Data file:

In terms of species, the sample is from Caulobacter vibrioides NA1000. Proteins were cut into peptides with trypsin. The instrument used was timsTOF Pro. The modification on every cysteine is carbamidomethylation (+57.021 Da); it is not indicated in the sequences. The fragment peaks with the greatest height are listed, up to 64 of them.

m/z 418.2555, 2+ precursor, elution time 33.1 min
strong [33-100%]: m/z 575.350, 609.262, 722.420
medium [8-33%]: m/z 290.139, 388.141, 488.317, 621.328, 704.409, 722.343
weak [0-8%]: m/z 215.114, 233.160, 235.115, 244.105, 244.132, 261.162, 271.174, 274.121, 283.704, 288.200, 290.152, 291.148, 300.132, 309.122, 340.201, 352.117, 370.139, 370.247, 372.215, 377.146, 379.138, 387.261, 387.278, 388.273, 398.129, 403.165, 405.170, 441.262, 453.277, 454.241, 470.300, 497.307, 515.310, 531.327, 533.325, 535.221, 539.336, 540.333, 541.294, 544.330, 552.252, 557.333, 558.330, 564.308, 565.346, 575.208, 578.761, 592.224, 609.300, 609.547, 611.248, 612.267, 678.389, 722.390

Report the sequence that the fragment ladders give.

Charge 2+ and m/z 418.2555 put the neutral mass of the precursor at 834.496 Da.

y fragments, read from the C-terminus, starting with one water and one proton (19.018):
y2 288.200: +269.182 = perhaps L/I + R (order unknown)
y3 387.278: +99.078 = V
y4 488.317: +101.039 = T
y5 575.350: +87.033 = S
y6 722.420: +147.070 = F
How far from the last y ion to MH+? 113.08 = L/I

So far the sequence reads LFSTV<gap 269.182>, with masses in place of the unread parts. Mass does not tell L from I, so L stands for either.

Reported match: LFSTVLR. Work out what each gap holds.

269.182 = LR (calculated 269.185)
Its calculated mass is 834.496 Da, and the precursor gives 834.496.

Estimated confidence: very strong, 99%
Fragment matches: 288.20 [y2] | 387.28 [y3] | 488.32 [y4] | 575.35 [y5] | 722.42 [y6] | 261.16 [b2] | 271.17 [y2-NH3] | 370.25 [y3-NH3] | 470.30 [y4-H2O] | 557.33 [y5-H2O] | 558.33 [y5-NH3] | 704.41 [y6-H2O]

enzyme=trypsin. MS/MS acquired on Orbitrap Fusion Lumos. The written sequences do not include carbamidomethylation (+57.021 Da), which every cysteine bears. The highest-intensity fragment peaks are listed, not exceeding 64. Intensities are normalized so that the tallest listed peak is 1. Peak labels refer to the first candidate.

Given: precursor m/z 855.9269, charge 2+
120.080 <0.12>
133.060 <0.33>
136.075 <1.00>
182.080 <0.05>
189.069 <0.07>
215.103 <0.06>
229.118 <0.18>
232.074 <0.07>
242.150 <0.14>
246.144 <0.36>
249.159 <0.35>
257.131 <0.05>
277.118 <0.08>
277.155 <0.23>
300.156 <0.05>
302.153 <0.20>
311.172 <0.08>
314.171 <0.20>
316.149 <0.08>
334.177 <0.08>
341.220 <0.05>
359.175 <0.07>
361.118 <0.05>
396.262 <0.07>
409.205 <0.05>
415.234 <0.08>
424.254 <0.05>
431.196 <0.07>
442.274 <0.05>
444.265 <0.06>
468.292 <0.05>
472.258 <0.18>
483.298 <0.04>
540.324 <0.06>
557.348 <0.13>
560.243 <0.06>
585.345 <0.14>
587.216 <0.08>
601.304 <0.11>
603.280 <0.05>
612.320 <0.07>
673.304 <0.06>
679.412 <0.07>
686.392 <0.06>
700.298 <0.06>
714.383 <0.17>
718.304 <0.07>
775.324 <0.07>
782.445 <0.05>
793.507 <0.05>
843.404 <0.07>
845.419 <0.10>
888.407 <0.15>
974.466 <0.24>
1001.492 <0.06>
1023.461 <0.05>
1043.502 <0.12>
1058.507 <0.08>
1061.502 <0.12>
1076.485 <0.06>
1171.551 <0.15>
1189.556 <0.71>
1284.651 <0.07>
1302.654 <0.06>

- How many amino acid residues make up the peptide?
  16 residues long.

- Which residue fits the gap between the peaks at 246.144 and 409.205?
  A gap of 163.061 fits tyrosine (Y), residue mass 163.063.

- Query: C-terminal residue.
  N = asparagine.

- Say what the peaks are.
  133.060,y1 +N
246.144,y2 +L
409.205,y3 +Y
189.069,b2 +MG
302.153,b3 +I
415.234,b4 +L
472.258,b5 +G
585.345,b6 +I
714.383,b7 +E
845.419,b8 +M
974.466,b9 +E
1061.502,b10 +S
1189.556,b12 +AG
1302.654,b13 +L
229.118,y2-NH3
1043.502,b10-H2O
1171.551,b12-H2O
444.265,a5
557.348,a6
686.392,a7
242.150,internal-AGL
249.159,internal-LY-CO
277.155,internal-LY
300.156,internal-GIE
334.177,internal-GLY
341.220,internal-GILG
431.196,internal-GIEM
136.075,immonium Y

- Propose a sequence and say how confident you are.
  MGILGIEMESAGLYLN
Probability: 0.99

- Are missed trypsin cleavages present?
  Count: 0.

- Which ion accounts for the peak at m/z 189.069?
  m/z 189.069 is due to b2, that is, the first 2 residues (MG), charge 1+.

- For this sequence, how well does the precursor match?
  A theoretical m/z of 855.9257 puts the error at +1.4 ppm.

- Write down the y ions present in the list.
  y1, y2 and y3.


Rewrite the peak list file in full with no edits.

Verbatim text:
In terms of species, the sample is from Caulobacter vibrioides NA1000. Proteins were cut into peptides with trypsin. The instrument used was timsTOF Pro. The modification on every cysteine is carbamidomethylation (+57.021 Da); it is not indicated in the sequences. The fragment peaks with the greatest height are listed, up to 64 of them.

m/z 418.2555, 2+ precursor, elution time 33.1 min
strong [33-100%]: m/z 575.350, 609.262, 722.420
medium [8-33%]: m/z 290.139, 388.141, 488.317, 621.328, 704.409, 722.343
weak [0-8%]: m/z 215.114, 233.160, 235.115, 244.105, 244.132, 261.162, 271.174, 274.121, 283.704, 288.200, 290.152, 291.148, 300.132, 309.122, 340.201, 352.117, 370.139, 370.247, 372.215, 377.146, 379.138, 387.261, 387.278, 388.273, 398.129, 403.165, 405.170, 441.262, 453.277, 454.241, 470.300, 497.307, 515.310, 531.327, 533.325, 535.221, 539.336, 540.333, 541.294, 544.330, 552.252, 557.333, 558.330, 564.308, 565.346, 575.208, 578.761, 592.224, 609.300, 609.547, 611.248, 612.267, 678.389, 722.390

Report the sequence that the fragment ladders give.

Charge 2+ and m/z 418.2555 put the neutral mass of the precursor at 834.496 Da.

y fragments, read from the C-terminus, starting with one water and one proton (19.018):
y2 288.200: +269.182 = perhaps L/I + R (order unknown)
y3 387.278: +99.078 = V
y4 488.317: +101.039 = T
y5 575.350: +87.033 = S
y6 722.420: +147.070 = F
How far from the last y ion to MH+? 113.08 = L/I

So far the sequence reads LFSTV<gap 269.182>, with masses in place of the unread parts. Mass does not tell L from I, so L stands for either.

Reported match: LFSTVLR. Work out what each gap holds.

269.182 = LR (calculated 269.185)
Its calculated mass is 834.496 Da, and the precursor gives 834.496.

Estimated confidence: very strong, 99%
Fragment matches: 288.20 [y2] | 387.28 [y3] | 488.32 [y4] | 575.35 [y5] | 722.42 [y6] | 261.16 [b2] | 271.17 [y2-NH3] | 370.25 [y3-NH3] | 470.30 [y4-H2O] | 557.33 [y5-H2O] | 558.33 [y5-NH3] | 704.41 [y6-H2O]

enzyme=trypsin. MS/MS acquired on Orbitrap Fusion Lumos. The written sequences do not include carbamidomethylation (+57.021 Da), which every cysteine bears. The highest-intensity fragment peaks are listed, not exceeding 64. Intensities are normalized so that the tallest listed peak is 1. Peak labels refer to the first candidate.

Given: precursor m/z 855.9269, charge 2+
120.080 <0.12>
133.060 <0.33>
136.075 <1.00>
182.080 <0.05>
189.069 <0.07>
215.103 <0.06>
229.118 <0.18>
232.074 <0.07>
242.150 <0.14>
246.144 <0.36>
249.159 <0.35>
257.131 <0.05>
277.118 <0.08>
277.155 <0.23>
300.156 <0.05>
302.153 <0.20>
311.172 <0.08>
314.171 <0.20>
316.149 <0.08>
334.177 <0.08>
341.220 <0.05>
359.175 <0.07>
361.118 <0.05>
396.262 <0.07>
409.205 <0.05>
415.234 <0.08>
424.254 <0.05>
431.196 <0.07>
442.274 <0.05>
444.265 <0.06>
468.292 <0.05>
472.258 <0.18>
483.298 <0.04>
540.324 <0.06>
557.348 <0.13>
560.243 <0.06>
585.345 <0.14>
587.216 <0.08>
601.304 <0.11>
603.280 <0.05>
612.320 <0.07>
673.304 <0.06>
679.412 <0.07>
686.392 <0.06>
700.298 <0.06>
714.383 <0.17>
718.304 <0.07>
775.324 <0.07>
782.445 <0.05>
793.507 <0.05>
843.404 <0.07>
845.419 <0.10>
888.407 <0.15>
974.466 <0.24>
1001.492 <0.06>
1023.461 <0.05>
1043.502 <0.12>
1058.507 <0.08>
1061.502 <0.12>
1076.485 <0.06>
1171.551 <0.15>
1189.556 <0.71>
1284.651 <0.07>
1302.654 <0.06>

- How many amino acid residues make up the peptide?
  16 residues long.

- Which residue fits the gap between the peaks at 246.144 and 409.205?
  A gap of 163.061 fits tyrosine (Y), residue mass 163.063.

- Query: C-terminal residue.
  N = asparagine.

- Say what the peaks are.
  133.060,y1 +N
246.144,y2 +L
409.205,y3 +Y
189.069,b2 +MG
302.153,b3 +I
415.234,b4 +L
472.258,b5 +G
585.345,b6 +I
714.383,b7 +E
845.419,b8 +M
974.466,b9 +E
1061.502,b10 +S
1189.556,b12 +AG
1302.654,b13 +L
229.118,y2-NH3
1043.502,b10-H2O
1171.551,b12-H2O
444.265,a5
557.348,a6
686.392,a7
242.150,internal-AGL
249.159,internal-LY-CO
277.155,internal-LY
300.156,internal-GIE
334.177,internal-GLY
341.220,internal-GILG
431.196,internal-GIEM
136.075,immonium Y

- Propose a sequence and say how confident you are.
  MGILGIEMESAGLYLN
Probability: 0.99

- Are missed trypsin cleavages present?
  Count: 0.

- Which ion accounts for the peak at m/z 189.069?
  m/z 189.069 is due to b2, that is, the first 2 residues (MG), charge 1+.

- For this sequence, how well does the precursor match?
  A theoretical m/z of 855.9257 puts the error at +1.4 ppm.

- Write down the y ions present in the list.
  y1, y2 and y3.